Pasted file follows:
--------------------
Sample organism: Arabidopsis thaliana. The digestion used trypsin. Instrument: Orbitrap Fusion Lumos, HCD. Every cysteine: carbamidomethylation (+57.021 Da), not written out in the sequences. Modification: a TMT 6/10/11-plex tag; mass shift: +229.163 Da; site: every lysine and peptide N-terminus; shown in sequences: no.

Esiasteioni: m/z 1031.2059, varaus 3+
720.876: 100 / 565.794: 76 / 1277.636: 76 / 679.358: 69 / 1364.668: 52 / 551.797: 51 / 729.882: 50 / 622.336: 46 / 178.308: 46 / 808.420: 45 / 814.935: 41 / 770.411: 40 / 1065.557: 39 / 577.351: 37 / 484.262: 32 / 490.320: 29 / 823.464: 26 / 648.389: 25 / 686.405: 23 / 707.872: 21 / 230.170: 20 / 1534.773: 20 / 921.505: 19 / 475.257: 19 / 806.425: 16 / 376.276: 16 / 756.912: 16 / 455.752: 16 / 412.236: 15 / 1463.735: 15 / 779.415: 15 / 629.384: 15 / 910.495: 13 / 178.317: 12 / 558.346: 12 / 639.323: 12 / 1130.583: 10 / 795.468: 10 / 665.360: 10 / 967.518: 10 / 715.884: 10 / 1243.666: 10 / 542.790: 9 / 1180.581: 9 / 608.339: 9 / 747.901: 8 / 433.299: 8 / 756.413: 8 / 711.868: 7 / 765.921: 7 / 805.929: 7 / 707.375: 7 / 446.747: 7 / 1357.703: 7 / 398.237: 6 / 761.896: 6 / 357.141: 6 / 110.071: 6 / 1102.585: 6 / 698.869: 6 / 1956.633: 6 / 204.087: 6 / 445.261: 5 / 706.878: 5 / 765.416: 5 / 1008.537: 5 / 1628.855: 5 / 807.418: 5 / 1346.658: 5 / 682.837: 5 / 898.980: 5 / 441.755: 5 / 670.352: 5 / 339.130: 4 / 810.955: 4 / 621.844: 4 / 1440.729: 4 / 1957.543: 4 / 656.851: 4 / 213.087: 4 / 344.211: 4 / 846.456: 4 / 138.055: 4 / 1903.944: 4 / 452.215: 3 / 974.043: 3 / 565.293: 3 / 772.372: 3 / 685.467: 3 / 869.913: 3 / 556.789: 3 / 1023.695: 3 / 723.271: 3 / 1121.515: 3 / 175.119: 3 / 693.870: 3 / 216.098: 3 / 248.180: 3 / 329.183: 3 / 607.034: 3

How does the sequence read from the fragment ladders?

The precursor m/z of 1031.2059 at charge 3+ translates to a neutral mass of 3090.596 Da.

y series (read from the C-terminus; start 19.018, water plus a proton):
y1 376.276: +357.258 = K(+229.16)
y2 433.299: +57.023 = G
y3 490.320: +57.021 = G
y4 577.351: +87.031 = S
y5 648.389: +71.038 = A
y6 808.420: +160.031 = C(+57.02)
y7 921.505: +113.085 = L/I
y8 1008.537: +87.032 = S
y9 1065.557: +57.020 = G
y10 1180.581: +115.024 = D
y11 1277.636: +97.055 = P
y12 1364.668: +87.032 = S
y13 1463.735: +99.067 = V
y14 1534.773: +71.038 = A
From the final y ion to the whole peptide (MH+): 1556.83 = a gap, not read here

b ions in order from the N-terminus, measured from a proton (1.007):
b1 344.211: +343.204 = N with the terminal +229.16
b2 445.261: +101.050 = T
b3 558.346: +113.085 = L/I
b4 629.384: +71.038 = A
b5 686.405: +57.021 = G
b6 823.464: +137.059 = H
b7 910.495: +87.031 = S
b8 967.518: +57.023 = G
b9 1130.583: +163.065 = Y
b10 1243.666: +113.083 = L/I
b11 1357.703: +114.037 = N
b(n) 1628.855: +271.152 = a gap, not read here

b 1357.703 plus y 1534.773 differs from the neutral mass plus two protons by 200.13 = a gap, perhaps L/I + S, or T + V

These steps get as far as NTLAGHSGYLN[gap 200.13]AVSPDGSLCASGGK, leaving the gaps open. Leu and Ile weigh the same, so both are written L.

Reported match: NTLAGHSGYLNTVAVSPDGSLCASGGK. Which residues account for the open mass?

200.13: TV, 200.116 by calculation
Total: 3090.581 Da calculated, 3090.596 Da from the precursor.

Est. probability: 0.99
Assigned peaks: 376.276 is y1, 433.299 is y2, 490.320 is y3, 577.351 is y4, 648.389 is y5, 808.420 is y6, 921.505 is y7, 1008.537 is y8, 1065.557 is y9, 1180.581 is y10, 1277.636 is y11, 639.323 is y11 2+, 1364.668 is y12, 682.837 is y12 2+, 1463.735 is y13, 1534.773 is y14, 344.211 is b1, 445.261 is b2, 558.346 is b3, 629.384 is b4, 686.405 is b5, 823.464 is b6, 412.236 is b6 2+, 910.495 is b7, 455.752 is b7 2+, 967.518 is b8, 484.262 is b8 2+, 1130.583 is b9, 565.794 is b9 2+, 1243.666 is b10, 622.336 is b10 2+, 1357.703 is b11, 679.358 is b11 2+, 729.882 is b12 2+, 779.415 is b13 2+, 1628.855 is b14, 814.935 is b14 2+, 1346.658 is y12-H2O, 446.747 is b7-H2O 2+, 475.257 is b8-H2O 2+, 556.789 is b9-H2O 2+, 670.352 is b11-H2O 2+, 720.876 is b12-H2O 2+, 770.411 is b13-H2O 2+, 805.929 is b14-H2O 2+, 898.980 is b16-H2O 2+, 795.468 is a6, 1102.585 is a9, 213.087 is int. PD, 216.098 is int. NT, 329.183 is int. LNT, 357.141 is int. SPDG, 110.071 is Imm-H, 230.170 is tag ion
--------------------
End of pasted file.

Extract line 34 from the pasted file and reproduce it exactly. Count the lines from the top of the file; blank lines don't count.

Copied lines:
b(n) 1628.855: +271.152 = a gap, not read here